Proteostasis, Chaperones & Protein Degradation

Protein homeostasis, or proteostasis, refers to the ability of cells to properly regulate the synthesis, folding, trafficking and degradation of cellular proteins, and is often dysregulated in cancer and other diseases.

Of particular interest to scientists at Ranok Therapeutics are the roles played in proteostasis by complexes composed of chaperone and co-chaperone proteins. Chaperones mediate the proper folding, stability and/or activation states of their substrate proteins. These substrates include many key cellular regulatory proteins, such as growth factor receptors, protein kinases and transcription factors. Importantly, mutations that have been implicated in the development of cancer are often found in chaperone substrates. Stabilization of such aberrant oncoproteins by chaperones can prevent their degradation and promote the growth and survival of cancer cells.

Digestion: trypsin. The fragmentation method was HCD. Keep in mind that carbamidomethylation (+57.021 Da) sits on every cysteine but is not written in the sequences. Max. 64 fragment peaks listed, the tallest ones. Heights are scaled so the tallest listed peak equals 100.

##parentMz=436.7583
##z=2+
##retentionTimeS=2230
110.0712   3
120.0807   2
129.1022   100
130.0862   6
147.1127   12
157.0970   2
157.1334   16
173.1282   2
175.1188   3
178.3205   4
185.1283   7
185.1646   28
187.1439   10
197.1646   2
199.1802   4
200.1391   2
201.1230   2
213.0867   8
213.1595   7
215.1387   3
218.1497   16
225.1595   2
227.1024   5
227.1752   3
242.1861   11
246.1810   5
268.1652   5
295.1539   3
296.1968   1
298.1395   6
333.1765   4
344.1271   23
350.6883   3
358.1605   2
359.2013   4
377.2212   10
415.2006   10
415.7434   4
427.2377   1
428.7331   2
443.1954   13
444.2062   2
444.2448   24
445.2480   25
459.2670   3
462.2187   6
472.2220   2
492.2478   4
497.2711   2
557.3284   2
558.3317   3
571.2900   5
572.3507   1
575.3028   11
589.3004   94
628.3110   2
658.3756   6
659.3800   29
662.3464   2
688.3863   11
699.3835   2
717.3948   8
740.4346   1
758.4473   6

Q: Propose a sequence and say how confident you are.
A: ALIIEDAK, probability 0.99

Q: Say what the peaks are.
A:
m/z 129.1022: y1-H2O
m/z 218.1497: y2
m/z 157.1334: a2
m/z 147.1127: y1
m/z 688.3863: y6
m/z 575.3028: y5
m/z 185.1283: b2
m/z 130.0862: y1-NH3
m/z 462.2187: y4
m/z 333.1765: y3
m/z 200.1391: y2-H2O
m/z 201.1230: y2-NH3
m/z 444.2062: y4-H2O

In some cases, chaperones can also recognize misfolded proteins and direct them towards degradation by the ubiquitin-proteasome system (UPS). The UPS is a major cellular pathway mediating the disposal of unwanted proteins. This occurs by the process of ubiquitination, when a chain of small ubiquitin proteins are attached to a substrate protein by an E2 ubiquitin-conjugating enzyme and one of several hundred different E3 ubiquitin ligase enzymes. Such ubiquitin-tagged proteins can then be delivered to the proteasome for degradation and metabolic recycling. The ability of some chaperones to direct proteins towards the UPS is facilitated by their direct interaction with many different E3 ubiquitin ligases.

Ranok’s proprietary CHAMP™ platform technology is based on our founder’s extensive background in proteostasis research.